“What? You can’t be serious. That is completely dumb and dangerous. Who do you think you are? Over my dead body you’re doing that. Just go on your course.”

There is no one like my wife to knock me off a cloud and cut through my bullshit. But we’ll get to that later.

As Spring 2020 approached, it had been a year and a half since I completed my first 10-day vipassana meditation course and I felt ready to return. I searched for reasons to go. I asked my wife, “do you want to come with me this time?” NO.


This article is also available as a narrated presentation by clicking here.

Whenever this finds you (or you find it), I promise that it’s a particularly good time for this discussion. Whether you’re unbalanced from personal relationships, family, elections, pandemics, natural disasters, or unfairness, there is a way to get through it that is exceedingly simple. Aldous Huxley, an English philosopher and writer, said “It’s a little embarrassing that after 45 years of research and study, the best advice I can give people is be a little kinder to each other.” Kindness and compassion are integral parts of most spiritual…


As I turned the corner to enter the inn’s grounds, suddenly, a man confronted me and started screaming in my face. I was shocked and disoriented. I was minding my own business, plainly dressed and quiet, returning from an enjoyable sunset beach walk in quiet, family friendly vacation locale with my young kids and dog at my side. I didn’t have any political conversations. No hot takes. I wasn’t even sure his wrath was aimed at me.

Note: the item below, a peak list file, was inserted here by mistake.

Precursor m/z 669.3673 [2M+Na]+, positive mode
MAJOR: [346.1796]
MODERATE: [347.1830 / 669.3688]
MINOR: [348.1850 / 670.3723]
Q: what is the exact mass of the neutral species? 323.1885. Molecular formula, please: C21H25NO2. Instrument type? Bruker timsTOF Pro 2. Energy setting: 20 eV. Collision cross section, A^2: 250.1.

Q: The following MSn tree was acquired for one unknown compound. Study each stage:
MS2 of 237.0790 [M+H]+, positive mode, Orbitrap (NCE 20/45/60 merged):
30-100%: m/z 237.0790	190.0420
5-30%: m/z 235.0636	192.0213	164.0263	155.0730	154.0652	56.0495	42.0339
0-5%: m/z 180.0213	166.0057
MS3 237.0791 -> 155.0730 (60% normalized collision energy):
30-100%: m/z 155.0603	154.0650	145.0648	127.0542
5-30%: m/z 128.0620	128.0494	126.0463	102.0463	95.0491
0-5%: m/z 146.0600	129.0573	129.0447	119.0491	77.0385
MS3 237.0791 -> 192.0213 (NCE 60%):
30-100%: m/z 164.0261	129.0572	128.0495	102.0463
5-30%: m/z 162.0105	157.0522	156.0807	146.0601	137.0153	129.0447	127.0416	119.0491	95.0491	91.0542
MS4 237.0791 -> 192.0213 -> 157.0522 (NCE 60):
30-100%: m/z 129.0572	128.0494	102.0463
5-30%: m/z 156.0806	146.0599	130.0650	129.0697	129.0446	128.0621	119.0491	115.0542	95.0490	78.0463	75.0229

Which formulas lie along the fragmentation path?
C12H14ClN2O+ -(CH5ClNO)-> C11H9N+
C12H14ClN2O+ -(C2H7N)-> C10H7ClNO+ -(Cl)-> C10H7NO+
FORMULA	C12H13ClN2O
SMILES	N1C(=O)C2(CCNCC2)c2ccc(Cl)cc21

As the verbal attacks escalated and threatened to become physical, the woman who accompanied the man tried to steer him away from me…


It can be overwhelming to think about the unfairness of life, the complexity of its problems, the impossibility of solutions, and the ignorance, irrationality, pettiness and selfishness of humans, myself included. But it helps to remember dhamma centers, places that make sense. Places that seem too good to be true. Unrealistic. A system, an environment, an organization, and a way of life that I would never believe to be true without first-hand experience.

At dhamma centers, anyone can take as many courses as they want as long as they’re willing to abide by very simple rules: stay quiet, disturb no…


As I write this, we’re currently going through the most universal crisis of our time. We’ve all been affected by COVID-19 and we’re all facing great uncertainty. If you’re reading this post-pandemic, congrats on surviving(!) and, as a bonus, this guide will still be useful.

While it’s not a panacea, I feel fortunate to possess the tool of meditation. The majority of my knowledge about meditation comes from courses taken from Dhamma.org. They require participants to give the technique a full try by completing a 10 day silent meditation course before moving to shorter (or even longer) courses. …


I ask for your patience because, if you’re at all like me, you will initially find this topic to be dopey and hokey. If someone sent me an article with “lovingkindness” in the title, I would smirk and then delete before opening. But this will only take five minutes to read and might actually prove to be helpful, so give it a shot.

Some of you might have read my narrative about a 10 day vipassana meditation course and/or going through a midlife crisis. …


This wasn’t planned. I’m a reader, not a writer. A critic, not a creator.

OK, I know how to write. I wrote a dissertation. I write a lot of emails to friends. I’m a master of writing acerbic histrionic yet somehow witty and charming complaints to customer service departments. But I never write for pleasure. Never for an audience. This feels different. Others might enjoy taking this ride with me. Or maybe the silence has already done a number on me?

Writing is forbidden where I am. But I see my nephew Kevin’s boarding pass on the bed of my…

David Cohen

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